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The other odd thing that was done, and is perpetuated, is to transfer to the Child Support Agency, which operates a formula, the jurisdiction to deal with a child's maintenance while leaving the jurisdiction to deal with the mother's maintenance still in the hands of the magistrates. Of course, common sense tells us that you cannot deal with the one without dealing with the other. They are intimately interrelated. But those provisions remain.

Therefore, we have to try to repair the damage that has been done by a fixed formula, a sort of procrustean bed, which no doubt eliminates some inconsistencies by lopping off a bit of the scalp at one end and a bit of the toes at the other. You do get consistency in that way, but can the Government really claim that the result of setting up the Child Support Agency—operating that extraordinary and incomprehensible formula—has obviated all inconsistencies?

I have dwelt on those aspects because, unless there is recognition that things have gone seriously wrong, they will go seriously wrong again. These days we are not only concerned with our own bureaucracy. Those of us who wish to see ourselves at the heart of Europe, promoting its cohesion, are embarrassed by the bureaucracy of Brussels. However, it is no use girning at that bureaucracy when we fail to put our own bureaucracy in order.

I should like to deal with one or two issues that are mentioned in the middle part of my amendment. I prefer to leave the first part to the noble Baronesses and the noble Earl, who are much more conversant with such matters. The second part deals with the rule of law. The classic statement of the rule of law is, as your Lordships know, contained in Dicey's Law of the Constitution. Dicey dealt with various aspects, one of the most important being that all citizens, including officials, are amenable to the ordinary law of the land. Let us consider the 1991 Act in that respect. Officials are given leave—power—to enter private premises. They may enter the premises of the employer. They are also given the power to interrogate employers and fellow employees. Those are exceptional powers, mercifully not vouchsafed to the ordinary citizen.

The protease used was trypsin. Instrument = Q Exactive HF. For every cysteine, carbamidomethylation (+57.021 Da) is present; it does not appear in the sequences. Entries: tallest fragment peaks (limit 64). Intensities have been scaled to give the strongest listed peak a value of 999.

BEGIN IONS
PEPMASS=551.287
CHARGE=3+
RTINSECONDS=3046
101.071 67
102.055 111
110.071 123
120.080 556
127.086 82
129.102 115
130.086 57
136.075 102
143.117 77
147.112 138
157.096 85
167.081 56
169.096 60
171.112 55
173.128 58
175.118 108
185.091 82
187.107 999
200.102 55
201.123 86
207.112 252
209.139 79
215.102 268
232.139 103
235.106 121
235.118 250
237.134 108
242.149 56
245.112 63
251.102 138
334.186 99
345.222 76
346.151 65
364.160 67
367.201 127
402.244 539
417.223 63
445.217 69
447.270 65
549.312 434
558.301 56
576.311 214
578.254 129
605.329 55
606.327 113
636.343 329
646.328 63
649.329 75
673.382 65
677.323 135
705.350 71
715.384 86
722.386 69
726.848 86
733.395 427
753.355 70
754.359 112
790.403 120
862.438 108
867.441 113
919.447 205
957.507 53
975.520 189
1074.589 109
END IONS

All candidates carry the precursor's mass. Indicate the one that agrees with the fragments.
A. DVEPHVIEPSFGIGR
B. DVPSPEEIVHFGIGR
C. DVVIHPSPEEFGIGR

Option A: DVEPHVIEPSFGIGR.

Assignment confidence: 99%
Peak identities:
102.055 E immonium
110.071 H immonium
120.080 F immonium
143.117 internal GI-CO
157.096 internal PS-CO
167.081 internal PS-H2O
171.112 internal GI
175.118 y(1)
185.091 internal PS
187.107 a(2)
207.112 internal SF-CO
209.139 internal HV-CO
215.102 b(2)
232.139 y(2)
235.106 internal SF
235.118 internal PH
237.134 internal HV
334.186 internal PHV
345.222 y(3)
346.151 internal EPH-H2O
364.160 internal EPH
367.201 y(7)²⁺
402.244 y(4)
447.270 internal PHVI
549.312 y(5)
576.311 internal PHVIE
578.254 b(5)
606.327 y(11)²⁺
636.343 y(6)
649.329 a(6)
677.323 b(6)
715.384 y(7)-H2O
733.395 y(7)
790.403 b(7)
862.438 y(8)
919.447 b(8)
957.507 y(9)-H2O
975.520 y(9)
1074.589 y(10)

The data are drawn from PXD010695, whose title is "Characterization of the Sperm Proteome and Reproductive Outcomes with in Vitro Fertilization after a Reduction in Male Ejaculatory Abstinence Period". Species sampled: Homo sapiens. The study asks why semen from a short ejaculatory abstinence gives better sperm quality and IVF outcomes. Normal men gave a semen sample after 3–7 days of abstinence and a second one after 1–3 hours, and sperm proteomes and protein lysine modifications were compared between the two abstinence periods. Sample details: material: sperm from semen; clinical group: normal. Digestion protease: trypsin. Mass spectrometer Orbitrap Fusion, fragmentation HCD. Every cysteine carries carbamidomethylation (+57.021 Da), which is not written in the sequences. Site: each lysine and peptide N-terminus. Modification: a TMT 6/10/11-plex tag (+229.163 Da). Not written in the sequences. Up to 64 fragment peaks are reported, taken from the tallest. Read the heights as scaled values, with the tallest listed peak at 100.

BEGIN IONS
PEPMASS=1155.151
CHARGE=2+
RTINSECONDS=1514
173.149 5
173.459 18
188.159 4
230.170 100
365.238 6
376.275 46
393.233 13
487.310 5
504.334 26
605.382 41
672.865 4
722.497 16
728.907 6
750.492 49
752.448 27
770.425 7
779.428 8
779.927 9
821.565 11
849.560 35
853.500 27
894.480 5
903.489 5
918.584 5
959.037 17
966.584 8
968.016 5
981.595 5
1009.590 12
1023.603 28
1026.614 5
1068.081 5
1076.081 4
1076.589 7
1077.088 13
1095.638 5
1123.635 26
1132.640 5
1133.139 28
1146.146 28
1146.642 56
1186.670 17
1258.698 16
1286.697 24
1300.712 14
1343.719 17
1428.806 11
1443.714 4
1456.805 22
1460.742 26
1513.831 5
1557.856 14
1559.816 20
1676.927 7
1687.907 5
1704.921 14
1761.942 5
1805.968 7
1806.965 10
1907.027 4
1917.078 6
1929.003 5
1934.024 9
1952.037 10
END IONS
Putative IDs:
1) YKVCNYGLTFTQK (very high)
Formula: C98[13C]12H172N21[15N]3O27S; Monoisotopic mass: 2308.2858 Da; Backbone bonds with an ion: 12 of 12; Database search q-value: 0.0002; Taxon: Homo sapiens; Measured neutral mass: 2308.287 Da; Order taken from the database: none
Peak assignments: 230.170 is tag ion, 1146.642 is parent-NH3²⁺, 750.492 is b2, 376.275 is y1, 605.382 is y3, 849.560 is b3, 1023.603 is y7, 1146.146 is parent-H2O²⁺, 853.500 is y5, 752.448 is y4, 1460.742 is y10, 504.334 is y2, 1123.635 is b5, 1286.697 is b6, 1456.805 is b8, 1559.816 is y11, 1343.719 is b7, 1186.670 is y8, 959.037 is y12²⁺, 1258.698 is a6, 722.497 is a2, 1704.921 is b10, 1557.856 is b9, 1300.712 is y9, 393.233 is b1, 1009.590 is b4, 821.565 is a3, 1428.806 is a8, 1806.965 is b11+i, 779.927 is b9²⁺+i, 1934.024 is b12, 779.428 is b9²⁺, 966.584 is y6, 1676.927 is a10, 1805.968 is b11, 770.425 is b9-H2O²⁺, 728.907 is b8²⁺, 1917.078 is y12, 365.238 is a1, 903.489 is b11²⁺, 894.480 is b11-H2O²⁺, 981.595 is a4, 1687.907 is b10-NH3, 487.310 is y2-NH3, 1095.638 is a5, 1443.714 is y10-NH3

There is also the exceptional remedy of distress. That is self-help in repayment of a debt. It is a harsh procedure. Therefore, the common law makes sure that it is operated only with safeguards. However, in 1991 all those safeguards were swept away. Officials can now levy distress without any of the common law safeguards.

Those are three aspects of the matter. The fourth is that officials are given leave to breach Inland Revenue confidentiality. The noble Lord, Lord Houghton of Sowerby, has much to say about that and I am glad that he is to speak today. Those four invasions of the rule of law are left inviolate by this Bill which is supposed to ameliorate the situation.

Moved, as an amendment to the Motion, That the Bill be now read a second time, at end insert ("but that this House regrets that the Bill does not fully obviate the hardships and injustices caused by the Child Support Act 1991; that it maintains those provisions of the 1991 Act which are inconsistent with the long-established principles of the rule of law; and that, like the 1991 Act, it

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is largely a skeleton Bill, leaving its effect to be achieved by subordinate regulations, orders or prescriptions.").—(Lord Simon of Glaisdale.)

3.47 p.m.

Baroness Hollis of Heigham: My Lords, on this side of the House we have always believed that, although parents may divorce each other, they may not divorce themselves from their children. By having a child, both parents commit themselves to a family covenant to support, and to ensure the well-being of, that child. However, we also believed that the old court system was breaking down. Barely one-quarter of lone parents received regular maintenance. The amount was often low, irregularly paid and payment was seldom enforced. To that degree, therefore, and for those two reasons, we supported the principle, the concept, of the Child Support Agency.

However, the Child Support Agency, as established by the Government, was deeply flawed. As the noble and learned Lord, Lord Simon, rightly said, it is not a question of the Government not knowing that. They knew it; they were told it; they were warned about it—and they ignored all that. From the beginning, the Government in their arrogance—I do not use that word lightly—ignored opposition from all around the House. They ignored opposition from almost every voluntary organisation and they ignored the experience of the Australian system.

What have we been saying? What have all those in opposition to the Act consistently said? First, they said that the 1991 Act was harsh both on the parent with care, usually the mother, and on the absent parent, usually the father. It was harsh on the parent with care because it merely replaced that parent's benefit pound for pound with maintenance, often leaving that parent poorer. I shall return to that point later. As was repeatedly said in 1991, that Bill was clearly not a child support Bill, but a Treasury support Bill.